This is an overclocking motherboard so there are quite a few different ways to overclock the motherboard. First let’s talk about the easiest way. Gigabyte includes their EasyTune6 software with the board. With this software you can easily tune the system to your liking. There is also a quick boost feature that has 3 set overlclocks depending on your processor.
The next way to overclock this board is via the buttons on the board itself. First there is the 4G button, which when pressed instantly (upon restart) overclocks the system to 4GHz. After the restart our system was running at 4GHz with the multiplier set at 25 and the bus speed set at 160. You can also use the OC-Touch buttons to easy overclock your system on the fly. The lower 2 buttons adjust your CPU ratio and the top 2 buttons adjust your CPU frequency. The Gear button switches between 1MHz and 0.3MHz intervals for the CPU frequency.
Finally you can overclock the system the old school way in the BIOS. Maybe I am old school, but I always prefer overclocking in the BIOS. So let’s go over our little overclocking journey. I first got the system up to 4.16GHz using a frequency of 160 and a multiplier of 26.
I decided to change things up a little bit and set the frequency to 200 and used a multiplier of 21 to get to 4.2GHz.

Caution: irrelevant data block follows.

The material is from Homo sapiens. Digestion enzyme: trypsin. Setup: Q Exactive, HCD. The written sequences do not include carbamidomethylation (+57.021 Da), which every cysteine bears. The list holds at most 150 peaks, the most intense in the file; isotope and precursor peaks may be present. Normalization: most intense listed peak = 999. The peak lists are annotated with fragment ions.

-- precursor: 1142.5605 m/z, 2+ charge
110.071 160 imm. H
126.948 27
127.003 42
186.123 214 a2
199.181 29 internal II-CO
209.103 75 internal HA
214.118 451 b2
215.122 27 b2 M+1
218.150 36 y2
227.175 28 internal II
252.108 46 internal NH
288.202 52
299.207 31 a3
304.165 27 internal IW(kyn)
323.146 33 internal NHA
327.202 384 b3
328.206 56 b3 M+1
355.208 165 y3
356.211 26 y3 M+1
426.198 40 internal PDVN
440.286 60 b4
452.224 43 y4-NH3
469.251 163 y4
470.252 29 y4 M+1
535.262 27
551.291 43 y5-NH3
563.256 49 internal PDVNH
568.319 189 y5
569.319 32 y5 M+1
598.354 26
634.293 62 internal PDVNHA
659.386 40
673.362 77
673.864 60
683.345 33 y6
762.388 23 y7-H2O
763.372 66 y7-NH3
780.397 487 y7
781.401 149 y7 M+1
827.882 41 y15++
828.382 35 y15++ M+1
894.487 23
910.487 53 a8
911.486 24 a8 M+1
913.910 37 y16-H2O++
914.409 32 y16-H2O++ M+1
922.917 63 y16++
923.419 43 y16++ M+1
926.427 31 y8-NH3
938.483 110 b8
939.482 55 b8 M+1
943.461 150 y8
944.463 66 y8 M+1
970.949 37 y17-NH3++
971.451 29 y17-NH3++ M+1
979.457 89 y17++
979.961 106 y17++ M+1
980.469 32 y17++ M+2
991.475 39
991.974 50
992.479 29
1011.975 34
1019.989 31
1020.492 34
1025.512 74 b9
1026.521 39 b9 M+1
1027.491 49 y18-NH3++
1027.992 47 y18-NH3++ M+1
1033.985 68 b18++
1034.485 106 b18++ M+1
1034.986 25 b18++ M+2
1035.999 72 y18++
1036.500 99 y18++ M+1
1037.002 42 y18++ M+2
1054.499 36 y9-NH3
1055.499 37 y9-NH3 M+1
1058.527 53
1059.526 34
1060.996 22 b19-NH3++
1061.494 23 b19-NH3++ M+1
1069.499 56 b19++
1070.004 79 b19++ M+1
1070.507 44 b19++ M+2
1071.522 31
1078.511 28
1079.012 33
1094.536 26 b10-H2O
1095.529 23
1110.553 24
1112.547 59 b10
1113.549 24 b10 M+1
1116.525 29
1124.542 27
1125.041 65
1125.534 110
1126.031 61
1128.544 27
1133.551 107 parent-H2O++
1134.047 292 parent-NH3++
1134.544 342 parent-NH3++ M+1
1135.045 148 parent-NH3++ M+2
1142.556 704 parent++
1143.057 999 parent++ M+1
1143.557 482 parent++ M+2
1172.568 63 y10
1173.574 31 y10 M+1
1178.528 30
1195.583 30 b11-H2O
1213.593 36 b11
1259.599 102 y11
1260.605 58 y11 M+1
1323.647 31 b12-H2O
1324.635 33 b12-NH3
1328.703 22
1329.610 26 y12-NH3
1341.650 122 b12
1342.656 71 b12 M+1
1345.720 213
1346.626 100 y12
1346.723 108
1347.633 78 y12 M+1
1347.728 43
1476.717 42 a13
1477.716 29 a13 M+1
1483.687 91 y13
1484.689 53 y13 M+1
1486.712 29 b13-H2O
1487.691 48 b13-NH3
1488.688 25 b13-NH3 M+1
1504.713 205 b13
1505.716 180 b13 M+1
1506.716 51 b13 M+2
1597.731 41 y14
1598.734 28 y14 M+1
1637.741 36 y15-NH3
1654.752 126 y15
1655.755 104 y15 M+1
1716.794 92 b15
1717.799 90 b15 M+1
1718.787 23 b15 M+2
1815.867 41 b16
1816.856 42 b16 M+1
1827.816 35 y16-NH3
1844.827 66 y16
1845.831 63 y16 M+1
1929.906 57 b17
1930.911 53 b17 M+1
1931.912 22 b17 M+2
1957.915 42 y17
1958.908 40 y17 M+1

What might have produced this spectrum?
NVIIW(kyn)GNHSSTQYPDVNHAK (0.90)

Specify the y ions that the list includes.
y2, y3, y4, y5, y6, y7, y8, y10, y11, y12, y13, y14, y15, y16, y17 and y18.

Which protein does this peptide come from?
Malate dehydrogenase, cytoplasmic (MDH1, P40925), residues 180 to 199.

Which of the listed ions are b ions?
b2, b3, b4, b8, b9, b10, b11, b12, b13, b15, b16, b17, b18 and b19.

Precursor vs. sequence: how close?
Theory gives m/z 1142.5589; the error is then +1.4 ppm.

I tried to go right up to 4.4Ghz, but Windows would blue screen upon startup so I went back to the 160 frequency and used a multiplier of 27. This brought the system up to 4.3GHz, which was the highest overclock we were able to attain and the highest overclock we have ever attained with this processor.
Now this overclock was not stable. Both PCMark Vantage and 3DMark Vantage made the system bluescreen. So I moved back down to 4.2GHz. Everything seemed to run fine, except 3DMark 11. For whatever reason the program would lock up, the system would not bluescreen just 3DMark 11 would eventually crash. I would say the system was stable at 4.2GHz, but for testing sake I moved the system down to 4GHz to run our overclocking benchmarks.